Conservative MP for Prince George-Peace River-Northern Rockies, Bob Zimmer, presented the alliance’s concerns in the House of Commons July 21.

READ MORE: Record-low returns continue for Fraser sockeye despite success of Big Bar passage

“[The] 2020 Fraser Chinook plan ignored viable, balanced proposals [from the SFAB] and ignored input from experts with years of experience that would have upheld conservation values while providing public fishing opportunity,” Zimmer said.

“Instead of acting on measures that can make a real difference to restore fish stocks, the Liberals are scapegoating B.C. anglers who are just trying to put food on their tables.”

The minister’s office defended its effort to be transparent, pointing to the Wild Salmon Policy implementation plan in 2018, in which DFO publishes an annual report detailing stock numbers and the effectivenss of measures to protect and restore populations.

In 2016 the government also launched the Britishh Columbia Salmon Restoration and Innocation Fund with the provincial government, committing $100 million over five years for innovative on-the-ground recovery projects. Other programs targeting the protection of salmon and their habitat include the Oceans Protection Plan, the Coastal Restoration Fund and the Pacific Salmon Endowment Fund.

“Additionally, restoring natural fish passage at the Big Bar rockslide is a top priority for our government,” the minister’s office stated. “We have poured an incredible amount of resources into that work to ensure we are successful in in this effort.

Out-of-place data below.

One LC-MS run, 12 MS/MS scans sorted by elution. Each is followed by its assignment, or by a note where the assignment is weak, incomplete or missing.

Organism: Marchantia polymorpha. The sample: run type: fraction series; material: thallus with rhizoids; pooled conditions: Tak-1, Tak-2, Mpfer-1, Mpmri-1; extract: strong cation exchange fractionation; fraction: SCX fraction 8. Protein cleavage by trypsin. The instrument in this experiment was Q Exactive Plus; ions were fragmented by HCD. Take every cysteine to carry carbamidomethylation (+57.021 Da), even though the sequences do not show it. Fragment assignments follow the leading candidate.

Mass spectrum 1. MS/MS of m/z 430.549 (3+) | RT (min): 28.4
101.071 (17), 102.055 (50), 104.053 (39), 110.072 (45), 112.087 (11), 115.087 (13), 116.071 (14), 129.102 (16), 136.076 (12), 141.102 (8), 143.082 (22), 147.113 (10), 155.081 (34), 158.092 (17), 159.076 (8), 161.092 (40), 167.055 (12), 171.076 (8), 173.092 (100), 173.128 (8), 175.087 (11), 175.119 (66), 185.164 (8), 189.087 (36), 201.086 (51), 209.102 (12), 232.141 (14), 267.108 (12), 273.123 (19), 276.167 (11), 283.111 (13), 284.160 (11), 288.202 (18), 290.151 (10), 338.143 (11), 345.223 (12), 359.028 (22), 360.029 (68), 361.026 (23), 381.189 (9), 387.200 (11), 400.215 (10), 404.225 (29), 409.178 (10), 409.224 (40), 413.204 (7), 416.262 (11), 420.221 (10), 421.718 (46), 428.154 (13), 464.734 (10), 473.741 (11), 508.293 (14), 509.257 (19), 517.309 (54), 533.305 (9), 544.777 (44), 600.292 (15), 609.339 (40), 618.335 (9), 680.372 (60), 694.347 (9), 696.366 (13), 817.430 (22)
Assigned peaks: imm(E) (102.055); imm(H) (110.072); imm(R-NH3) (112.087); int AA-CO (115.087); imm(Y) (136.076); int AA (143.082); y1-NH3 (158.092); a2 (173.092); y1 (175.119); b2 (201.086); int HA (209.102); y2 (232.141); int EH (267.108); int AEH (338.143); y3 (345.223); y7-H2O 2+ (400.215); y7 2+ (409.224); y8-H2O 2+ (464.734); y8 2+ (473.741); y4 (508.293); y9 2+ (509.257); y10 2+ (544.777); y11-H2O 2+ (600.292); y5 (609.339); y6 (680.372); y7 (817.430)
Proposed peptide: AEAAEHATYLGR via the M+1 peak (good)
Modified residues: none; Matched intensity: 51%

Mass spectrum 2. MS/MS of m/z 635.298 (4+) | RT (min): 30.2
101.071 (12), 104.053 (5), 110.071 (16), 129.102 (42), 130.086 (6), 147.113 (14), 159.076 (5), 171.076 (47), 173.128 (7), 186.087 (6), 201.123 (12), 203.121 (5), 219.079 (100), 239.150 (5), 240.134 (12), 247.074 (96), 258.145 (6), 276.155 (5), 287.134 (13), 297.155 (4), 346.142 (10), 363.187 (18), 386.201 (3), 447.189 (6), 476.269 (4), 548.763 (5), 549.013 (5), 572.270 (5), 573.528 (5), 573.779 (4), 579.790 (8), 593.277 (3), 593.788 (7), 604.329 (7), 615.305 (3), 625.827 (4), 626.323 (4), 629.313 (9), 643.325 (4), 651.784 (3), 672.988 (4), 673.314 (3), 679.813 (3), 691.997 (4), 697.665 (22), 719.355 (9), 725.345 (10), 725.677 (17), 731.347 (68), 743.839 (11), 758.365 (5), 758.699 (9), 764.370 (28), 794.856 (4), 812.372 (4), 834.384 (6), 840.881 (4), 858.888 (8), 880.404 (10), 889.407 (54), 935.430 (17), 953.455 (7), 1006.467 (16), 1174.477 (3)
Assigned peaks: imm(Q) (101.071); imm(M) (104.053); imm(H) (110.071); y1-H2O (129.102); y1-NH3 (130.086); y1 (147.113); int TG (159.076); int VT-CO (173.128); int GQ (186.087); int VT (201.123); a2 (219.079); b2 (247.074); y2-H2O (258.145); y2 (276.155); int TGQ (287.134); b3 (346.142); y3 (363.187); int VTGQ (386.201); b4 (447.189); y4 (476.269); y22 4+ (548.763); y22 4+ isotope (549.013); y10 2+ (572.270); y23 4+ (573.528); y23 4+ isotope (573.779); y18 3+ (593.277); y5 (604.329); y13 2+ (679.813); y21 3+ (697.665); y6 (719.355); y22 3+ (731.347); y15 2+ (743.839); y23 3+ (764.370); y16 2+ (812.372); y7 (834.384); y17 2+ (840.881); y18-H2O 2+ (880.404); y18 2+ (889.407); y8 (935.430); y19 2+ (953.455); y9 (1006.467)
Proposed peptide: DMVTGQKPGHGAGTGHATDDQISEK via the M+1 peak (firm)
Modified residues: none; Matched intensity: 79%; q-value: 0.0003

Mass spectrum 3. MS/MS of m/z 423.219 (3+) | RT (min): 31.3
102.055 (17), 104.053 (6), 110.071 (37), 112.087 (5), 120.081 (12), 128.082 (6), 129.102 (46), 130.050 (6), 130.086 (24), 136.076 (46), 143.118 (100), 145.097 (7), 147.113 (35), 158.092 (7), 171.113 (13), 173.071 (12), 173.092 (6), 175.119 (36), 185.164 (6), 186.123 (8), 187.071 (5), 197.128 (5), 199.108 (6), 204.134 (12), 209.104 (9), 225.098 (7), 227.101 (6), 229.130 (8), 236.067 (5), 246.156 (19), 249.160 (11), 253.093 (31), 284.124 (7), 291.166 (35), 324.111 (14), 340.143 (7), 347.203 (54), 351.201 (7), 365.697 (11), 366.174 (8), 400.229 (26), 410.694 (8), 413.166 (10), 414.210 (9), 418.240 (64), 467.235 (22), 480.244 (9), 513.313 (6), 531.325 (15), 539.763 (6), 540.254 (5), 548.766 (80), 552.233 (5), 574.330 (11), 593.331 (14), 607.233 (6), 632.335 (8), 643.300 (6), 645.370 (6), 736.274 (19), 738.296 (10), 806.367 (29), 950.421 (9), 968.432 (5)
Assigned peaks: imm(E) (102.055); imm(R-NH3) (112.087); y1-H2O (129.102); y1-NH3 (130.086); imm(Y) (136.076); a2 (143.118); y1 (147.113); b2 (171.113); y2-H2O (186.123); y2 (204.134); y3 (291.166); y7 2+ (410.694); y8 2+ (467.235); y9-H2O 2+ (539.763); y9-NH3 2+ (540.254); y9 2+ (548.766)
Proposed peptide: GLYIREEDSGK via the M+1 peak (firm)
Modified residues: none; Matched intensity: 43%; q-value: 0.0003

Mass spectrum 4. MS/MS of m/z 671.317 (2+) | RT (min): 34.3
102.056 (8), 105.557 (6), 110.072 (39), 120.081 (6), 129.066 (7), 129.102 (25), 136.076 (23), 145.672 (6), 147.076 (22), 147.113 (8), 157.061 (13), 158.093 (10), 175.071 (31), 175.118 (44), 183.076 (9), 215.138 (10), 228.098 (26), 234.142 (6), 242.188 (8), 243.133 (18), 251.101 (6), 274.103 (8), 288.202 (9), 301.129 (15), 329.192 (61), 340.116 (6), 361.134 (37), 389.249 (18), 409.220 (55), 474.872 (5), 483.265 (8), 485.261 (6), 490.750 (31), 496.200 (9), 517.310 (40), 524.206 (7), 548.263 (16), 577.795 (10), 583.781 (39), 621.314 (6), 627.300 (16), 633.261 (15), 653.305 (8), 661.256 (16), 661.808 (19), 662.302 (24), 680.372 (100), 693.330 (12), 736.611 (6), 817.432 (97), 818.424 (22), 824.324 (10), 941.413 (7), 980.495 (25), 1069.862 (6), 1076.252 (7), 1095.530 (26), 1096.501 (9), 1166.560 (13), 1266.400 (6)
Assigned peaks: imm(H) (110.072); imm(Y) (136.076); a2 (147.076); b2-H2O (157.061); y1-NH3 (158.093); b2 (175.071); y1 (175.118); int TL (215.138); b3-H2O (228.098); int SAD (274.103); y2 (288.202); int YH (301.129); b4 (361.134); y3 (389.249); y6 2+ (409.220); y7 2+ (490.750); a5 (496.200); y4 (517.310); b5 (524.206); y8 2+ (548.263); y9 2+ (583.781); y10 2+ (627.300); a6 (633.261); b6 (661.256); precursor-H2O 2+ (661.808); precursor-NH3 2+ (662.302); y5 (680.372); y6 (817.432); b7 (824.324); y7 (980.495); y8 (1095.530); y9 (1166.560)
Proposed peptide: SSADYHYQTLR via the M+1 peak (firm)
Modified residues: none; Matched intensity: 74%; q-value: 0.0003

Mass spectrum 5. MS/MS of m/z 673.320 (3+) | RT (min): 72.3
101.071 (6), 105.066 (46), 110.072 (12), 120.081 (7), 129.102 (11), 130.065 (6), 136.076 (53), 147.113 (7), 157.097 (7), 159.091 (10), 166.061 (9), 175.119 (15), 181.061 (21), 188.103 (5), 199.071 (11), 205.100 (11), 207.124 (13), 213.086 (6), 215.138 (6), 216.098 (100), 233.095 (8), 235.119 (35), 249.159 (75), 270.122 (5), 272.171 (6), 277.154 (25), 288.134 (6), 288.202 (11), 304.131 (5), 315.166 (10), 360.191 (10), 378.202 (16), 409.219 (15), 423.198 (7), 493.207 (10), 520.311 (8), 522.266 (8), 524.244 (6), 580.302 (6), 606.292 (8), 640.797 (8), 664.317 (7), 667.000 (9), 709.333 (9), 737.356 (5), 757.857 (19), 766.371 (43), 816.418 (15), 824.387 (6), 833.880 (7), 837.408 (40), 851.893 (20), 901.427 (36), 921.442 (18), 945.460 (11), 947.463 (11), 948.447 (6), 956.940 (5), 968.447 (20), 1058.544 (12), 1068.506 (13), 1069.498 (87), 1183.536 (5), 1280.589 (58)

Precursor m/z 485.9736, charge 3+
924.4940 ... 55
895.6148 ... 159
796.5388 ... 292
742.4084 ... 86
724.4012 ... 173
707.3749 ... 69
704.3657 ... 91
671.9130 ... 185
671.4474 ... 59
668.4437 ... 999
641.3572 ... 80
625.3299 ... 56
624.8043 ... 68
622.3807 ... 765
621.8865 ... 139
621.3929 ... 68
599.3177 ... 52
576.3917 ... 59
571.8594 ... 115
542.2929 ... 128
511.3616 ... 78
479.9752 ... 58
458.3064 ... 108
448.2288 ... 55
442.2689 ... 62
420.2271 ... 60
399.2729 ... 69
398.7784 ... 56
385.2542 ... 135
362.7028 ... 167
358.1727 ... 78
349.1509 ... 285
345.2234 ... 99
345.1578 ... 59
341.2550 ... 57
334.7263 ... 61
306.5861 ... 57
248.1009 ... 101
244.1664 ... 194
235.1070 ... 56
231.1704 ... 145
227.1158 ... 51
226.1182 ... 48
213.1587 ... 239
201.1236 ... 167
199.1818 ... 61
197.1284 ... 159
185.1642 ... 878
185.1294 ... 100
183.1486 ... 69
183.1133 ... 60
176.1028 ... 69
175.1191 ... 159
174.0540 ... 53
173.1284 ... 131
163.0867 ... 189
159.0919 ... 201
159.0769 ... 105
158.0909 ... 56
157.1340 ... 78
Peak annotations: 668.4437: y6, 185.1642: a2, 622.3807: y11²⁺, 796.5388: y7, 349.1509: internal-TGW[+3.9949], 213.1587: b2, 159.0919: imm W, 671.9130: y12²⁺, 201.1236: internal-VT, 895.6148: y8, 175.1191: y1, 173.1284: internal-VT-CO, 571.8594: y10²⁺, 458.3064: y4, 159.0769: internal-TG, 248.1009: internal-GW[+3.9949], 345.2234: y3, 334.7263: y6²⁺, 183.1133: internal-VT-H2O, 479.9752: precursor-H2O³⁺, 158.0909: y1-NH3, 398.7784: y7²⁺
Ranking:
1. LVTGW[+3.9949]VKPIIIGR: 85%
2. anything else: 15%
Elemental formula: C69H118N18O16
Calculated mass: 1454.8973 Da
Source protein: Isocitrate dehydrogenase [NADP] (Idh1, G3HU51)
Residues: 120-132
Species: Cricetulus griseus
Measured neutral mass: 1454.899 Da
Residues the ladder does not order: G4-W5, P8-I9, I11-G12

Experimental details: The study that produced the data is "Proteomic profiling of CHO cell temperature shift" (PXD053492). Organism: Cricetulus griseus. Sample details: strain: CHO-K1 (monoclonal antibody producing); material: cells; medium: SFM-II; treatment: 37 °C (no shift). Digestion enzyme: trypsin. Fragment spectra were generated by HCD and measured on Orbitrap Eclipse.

“We know that many fishers and business owners will be impacted by the Fisheries management measures, and we take their concerns very seriously. These decisions are very difficult, but they are necessary if we want to see this species survive and return to its former abundance.”

Despite the government actions, in a scathing letter to Minister Jordan, the president of the BC Wildlife Federation, Bill Bosch, questioned the purpose and competency of DFO and called for the agency to be independently reviewed and rebuilt from the ground up.

“There is no transparency, no accountability, and no trust while there are fewer and fewer salmon,” Bosch wrote. “DFO is a failed agency that no longer manages for the well-being of fish or the public interest. Instead, DFO is now focused exclusively on cutting back the public fishery to give the appearance it is doing something while managing for political benefit. This management approach is unravelling the social fabric of the public fishery, dividing users and communities and bankrupting service providers.”